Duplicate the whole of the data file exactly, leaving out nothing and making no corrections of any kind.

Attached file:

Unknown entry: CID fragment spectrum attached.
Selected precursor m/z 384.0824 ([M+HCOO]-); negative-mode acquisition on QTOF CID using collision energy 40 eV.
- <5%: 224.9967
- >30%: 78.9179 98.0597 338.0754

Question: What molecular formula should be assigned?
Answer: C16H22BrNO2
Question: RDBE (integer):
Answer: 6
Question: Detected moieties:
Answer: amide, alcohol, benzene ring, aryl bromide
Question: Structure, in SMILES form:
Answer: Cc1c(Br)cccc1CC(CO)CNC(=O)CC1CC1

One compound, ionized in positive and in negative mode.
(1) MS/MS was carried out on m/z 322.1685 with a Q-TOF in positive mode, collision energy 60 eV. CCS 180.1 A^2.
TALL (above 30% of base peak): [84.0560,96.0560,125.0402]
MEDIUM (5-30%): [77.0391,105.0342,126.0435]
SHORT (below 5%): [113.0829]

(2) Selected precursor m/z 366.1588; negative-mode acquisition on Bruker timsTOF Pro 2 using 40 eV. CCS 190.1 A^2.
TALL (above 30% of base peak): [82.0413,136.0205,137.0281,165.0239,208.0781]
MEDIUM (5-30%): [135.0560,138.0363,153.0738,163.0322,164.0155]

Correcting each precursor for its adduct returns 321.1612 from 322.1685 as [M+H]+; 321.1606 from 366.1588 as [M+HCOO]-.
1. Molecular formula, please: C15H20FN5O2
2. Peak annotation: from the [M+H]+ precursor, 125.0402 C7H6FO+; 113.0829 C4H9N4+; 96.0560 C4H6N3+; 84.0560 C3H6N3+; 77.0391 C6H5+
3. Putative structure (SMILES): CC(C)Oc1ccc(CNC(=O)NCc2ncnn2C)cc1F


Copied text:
Unknown entry: CID fragment spectrum attached.
Selected precursor m/z 384.0824 ([M+HCOO]-); negative-mode acquisition on QTOF CID using collision energy 40 eV.
- <5%: 224.9967
- >30%: 78.9179 98.0597 338.0754

Question: What molecular formula should be assigned?
Answer: C16H22BrNO2
Question: RDBE (integer):
Answer: 6
Question: Detected moieties:
Answer: amide, alcohol, benzene ring, aryl bromide
Question: Structure, in SMILES form:
Answer: Cc1c(Br)cccc1CC(CO)CNC(=O)CC1CC1

One compound, ionized in positive and in negative mode.
(1) MS/MS was carried out on m/z 322.1685 with a Q-TOF in positive mode, collision energy 60 eV. CCS 180.1 A^2.
TALL (above 30% of base peak): [84.0560,96.0560,125.0402]
MEDIUM (5-30%): [77.0391,105.0342,126.0435]
SHORT (below 5%): [113.0829]

(2) Selected precursor m/z 366.1588; negative-mode acquisition on Bruker timsTOF Pro 2 using 40 eV. CCS 190.1 A^2.
TALL (above 30% of base peak): [82.0413,136.0205,137.0281,165.0239,208.0781]
MEDIUM (5-30%): [135.0560,138.0363,153.0738,163.0322,164.0155]

Correcting each precursor for its adduct returns 321.1612 from 322.1685 as [M+H]+; 321.1606 from 366.1588 as [M+HCOO]-.
1. Molecular formula, please: C15H20FN5O2
2. Peak annotation: from the [M+H]+ precursor, 125.0402 C7H6FO+; 113.0829 C4H9N4+; 96.0560 C4H6N3+; 84.0560 C3H6N3+; 77.0391 C6H5+
3. Putative structure (SMILES): CC(C)Oc1ccc(CNC(=O)NCc2ncnn2C)cc1F